The Rocket League phenomenon is one of the best stories in gaming out there. Launching a rocket boosted car into a giant soccer ball isn’t new. Hell, Psyonix did it in 2008 with Supersonic Acrobatic Rocket-Powered Battle-Cars. Rocket League built on the foundation laid by that absurdly named game and brought rocket car soccer to the masses.

Danny O’Dwyer recently released a fantastic two-part series into the development of Rocket League. Watch how a mode in Unreal Tournament 2004 turned into the game I can’t stop playing in part 1 and part 2.

On Friday, O’Dwyer released an extended interview with Psyonix’s Jeremy Dunham. I’m going to touch on a few things below, but try to watch the nearly half-hour long interview when you get a chance. There’s a lot of great stuff in there.

Rocket League’s road to gaming stardom began with the decision to launch it free for the first month on PlayStation Plus. Why did Psyonix go that route? One big reason was budget. Psyonix was sitting on game they believed in, but didn’t have the money to market it. That’s where Sony and PlayStation Plus comes in. Sony gives the game prime real estate on their storefront and highlights the game in a monthly blog post they do with all the other PlayStation Plus titles. This, in turn, gets picked up by most media outlets.

The downside is the game is free for a month. If Rocket League became too popular, there was a worry Psyonix were losing out on massive sales. Those worries intensified as Rocket League became the most downloaded PlayStation Plus game ever. But the incredibly fun gameplay of Psyonix proved long lasting. Dunham reveals Rocket League sold nearly 2 million copies on PS4 after being a month-long freebie.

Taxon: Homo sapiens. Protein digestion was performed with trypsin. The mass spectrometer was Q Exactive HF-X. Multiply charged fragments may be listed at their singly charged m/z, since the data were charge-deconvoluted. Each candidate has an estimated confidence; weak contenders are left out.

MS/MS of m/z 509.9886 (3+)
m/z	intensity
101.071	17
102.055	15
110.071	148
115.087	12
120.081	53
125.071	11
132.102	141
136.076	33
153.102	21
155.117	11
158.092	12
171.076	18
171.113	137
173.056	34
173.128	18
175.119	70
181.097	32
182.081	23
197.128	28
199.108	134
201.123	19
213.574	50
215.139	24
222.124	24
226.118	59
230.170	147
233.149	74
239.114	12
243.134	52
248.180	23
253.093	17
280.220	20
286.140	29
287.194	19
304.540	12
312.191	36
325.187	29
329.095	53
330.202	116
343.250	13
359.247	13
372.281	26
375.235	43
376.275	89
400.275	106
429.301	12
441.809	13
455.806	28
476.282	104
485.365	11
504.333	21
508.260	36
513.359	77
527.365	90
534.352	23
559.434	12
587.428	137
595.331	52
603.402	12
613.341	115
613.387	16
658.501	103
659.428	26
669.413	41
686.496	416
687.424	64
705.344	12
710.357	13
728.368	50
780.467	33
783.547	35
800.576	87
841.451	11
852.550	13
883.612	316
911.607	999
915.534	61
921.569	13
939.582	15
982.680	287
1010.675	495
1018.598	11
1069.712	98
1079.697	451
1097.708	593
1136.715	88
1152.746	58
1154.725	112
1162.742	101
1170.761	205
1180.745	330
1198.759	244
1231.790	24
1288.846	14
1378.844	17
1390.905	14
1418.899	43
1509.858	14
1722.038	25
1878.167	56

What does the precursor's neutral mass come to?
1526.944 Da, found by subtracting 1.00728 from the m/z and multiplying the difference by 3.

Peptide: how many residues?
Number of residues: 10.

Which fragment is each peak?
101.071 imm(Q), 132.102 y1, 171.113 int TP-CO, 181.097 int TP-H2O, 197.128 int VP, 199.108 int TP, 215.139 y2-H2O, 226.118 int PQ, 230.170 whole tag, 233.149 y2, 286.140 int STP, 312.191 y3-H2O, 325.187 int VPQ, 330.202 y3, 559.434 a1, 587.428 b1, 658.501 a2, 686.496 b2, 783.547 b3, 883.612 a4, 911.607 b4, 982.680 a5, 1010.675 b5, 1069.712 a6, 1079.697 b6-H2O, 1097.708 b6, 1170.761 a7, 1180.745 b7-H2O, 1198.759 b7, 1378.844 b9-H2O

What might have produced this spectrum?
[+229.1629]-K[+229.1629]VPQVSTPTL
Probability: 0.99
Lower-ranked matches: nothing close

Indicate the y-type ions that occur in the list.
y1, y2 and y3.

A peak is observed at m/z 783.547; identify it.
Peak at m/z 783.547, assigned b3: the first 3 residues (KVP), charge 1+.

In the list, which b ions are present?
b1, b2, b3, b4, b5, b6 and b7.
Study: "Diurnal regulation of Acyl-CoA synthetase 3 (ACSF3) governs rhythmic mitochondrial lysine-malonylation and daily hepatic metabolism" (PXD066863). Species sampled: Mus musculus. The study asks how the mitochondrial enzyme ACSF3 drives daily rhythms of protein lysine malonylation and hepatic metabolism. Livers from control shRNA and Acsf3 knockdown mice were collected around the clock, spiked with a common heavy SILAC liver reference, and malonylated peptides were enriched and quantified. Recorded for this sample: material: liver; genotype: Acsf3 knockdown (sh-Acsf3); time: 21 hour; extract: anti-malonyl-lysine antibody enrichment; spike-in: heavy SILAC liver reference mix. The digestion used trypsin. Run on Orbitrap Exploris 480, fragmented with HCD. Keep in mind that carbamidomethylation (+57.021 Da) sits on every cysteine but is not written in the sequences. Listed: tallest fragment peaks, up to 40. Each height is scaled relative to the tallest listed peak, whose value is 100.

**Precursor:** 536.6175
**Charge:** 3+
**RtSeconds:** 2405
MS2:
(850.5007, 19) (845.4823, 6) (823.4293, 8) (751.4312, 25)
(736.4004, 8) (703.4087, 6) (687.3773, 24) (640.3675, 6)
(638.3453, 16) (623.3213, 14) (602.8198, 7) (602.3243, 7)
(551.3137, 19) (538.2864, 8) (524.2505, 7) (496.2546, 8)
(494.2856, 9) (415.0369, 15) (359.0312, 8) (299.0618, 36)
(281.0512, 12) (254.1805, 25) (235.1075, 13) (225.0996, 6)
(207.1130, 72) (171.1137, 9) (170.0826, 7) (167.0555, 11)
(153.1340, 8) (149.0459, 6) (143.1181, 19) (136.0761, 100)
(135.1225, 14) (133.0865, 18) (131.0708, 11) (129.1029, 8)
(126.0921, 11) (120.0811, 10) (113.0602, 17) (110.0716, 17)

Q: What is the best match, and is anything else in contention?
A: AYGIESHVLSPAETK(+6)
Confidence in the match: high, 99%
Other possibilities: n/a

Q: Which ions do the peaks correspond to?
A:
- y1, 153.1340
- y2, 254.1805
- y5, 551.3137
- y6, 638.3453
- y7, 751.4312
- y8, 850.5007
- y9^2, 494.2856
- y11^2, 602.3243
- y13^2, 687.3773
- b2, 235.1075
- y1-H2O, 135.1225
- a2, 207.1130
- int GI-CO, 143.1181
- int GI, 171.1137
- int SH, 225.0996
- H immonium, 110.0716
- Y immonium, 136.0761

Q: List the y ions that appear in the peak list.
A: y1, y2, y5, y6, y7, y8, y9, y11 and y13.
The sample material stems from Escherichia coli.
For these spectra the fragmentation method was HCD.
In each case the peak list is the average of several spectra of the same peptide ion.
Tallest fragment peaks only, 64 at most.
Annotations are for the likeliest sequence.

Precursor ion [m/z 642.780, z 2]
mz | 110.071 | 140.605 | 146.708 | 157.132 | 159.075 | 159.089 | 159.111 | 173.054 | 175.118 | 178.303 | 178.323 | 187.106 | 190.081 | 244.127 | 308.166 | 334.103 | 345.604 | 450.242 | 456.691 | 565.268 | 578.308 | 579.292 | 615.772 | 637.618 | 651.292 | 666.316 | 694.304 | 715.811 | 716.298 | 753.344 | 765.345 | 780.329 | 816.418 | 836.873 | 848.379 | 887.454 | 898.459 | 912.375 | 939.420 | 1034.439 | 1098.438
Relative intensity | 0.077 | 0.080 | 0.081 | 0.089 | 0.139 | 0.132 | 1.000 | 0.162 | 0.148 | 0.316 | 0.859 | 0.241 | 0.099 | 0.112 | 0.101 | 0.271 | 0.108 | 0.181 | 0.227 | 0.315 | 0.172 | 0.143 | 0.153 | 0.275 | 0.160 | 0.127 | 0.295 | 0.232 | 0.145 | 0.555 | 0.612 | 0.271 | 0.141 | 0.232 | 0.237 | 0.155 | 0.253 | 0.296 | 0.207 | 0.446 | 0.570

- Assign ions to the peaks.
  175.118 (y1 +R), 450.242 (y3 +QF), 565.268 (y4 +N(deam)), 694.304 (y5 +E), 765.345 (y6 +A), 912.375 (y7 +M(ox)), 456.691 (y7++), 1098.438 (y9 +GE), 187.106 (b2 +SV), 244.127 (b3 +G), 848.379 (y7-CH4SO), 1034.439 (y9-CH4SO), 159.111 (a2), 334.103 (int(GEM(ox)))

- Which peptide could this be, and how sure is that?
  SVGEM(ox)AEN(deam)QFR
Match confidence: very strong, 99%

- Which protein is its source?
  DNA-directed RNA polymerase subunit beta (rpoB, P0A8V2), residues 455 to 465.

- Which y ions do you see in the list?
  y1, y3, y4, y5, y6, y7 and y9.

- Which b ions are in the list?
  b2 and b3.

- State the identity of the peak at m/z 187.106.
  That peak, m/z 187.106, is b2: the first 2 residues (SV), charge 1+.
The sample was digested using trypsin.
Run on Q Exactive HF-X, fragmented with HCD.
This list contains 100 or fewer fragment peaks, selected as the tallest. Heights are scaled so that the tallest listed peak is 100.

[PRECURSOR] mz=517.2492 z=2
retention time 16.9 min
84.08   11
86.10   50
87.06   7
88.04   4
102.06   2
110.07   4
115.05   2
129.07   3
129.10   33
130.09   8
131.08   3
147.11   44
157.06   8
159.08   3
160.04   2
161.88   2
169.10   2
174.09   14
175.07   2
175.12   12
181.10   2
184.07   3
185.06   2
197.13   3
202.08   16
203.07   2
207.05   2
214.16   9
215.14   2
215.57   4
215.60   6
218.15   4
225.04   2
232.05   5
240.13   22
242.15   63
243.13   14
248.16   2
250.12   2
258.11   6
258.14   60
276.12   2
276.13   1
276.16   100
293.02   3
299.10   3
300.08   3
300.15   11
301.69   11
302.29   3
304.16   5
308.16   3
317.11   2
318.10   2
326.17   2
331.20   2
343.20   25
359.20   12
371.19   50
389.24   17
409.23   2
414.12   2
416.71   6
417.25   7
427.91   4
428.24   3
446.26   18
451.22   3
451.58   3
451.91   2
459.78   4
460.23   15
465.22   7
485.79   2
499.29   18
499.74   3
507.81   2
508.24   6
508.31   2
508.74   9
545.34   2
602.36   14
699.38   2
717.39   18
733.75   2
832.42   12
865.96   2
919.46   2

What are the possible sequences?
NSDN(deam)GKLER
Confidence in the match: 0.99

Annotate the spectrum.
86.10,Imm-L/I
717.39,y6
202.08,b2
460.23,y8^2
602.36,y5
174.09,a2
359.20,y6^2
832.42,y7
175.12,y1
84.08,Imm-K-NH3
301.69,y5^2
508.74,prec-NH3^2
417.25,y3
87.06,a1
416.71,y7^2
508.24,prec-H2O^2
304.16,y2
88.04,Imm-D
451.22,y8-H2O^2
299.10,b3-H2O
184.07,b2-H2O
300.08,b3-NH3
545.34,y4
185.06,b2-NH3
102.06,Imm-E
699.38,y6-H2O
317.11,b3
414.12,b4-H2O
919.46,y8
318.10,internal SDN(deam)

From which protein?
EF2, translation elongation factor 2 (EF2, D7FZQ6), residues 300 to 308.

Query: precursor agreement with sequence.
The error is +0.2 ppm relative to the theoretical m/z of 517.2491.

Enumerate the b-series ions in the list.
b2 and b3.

And Dunham prefers the approach Psyonix took.

“You can’t over analyze what the negatives are, because what happens is you can always find a reason not to do something,” says Dunham. “I would prefer, personally giving it out to as many people as we did to and letting word of mouth spread and having this audience that can now support us long term through DLC and other means.”

Rocket League is approaching 8 million copies sold says Dunham. About half of those are from PC (around 4 million), and the other half is split between PS4 and Xbox One (around 2 million each). PC is also home to the most hardcore Rocket League players. Both gameplay (most hours played) and financially (buy more DLC).

A quick peek at Steam’s player stats today shows a concurrent player peak of 52,000+ today. I know I routinely see 100,000+ players when I jump on the PC version at night. Now, that’s including PS4/XB1 cross-players too.

These numbers blew Psyonix’s expectations out of the water. Their projections were for 500k – 1 million copies sold depending on how well it was received on PlayStation Plus. For a game that cost less than $2 million to develop, the guys behind Rocket League thought 1 million copies sold would be awesome.

And these projections continue to get surpassed on DLC releases. Every time a piece of DLC is released, sales on all platforms exceed their most optimistic projections.

Keeping the throngs of Rocket League faithful playing isn’t cheap. Dunham won’t give exact server costs figures, but “they are definitely in the seven figures.” When five million players are playing soccer with rocket cars every month, servers aren’t cheap.

Dunham dives much deeper into other topics including e-Sports and more. Check out the full interview above.

I just want to thank the folks at Psyonix for creating one of my favorite games of all time. 16 months later and it’s still the game I play the most. Even with all the fantastic AAA and indie games out now, I can’t stop playing Rocket League. It’s the most fun I’ve ever had playing a game ever. I can’t believe I’m writing that about a game where you smash a giant ball with a rocket boosted car, but there it is.

Where does Rocket League sit in your top games in recent years, or even all time?

When I’m not playing Rocket League (best game ever), you can find me writing about all things games, space and more. You can reach me at alex@newsledge.com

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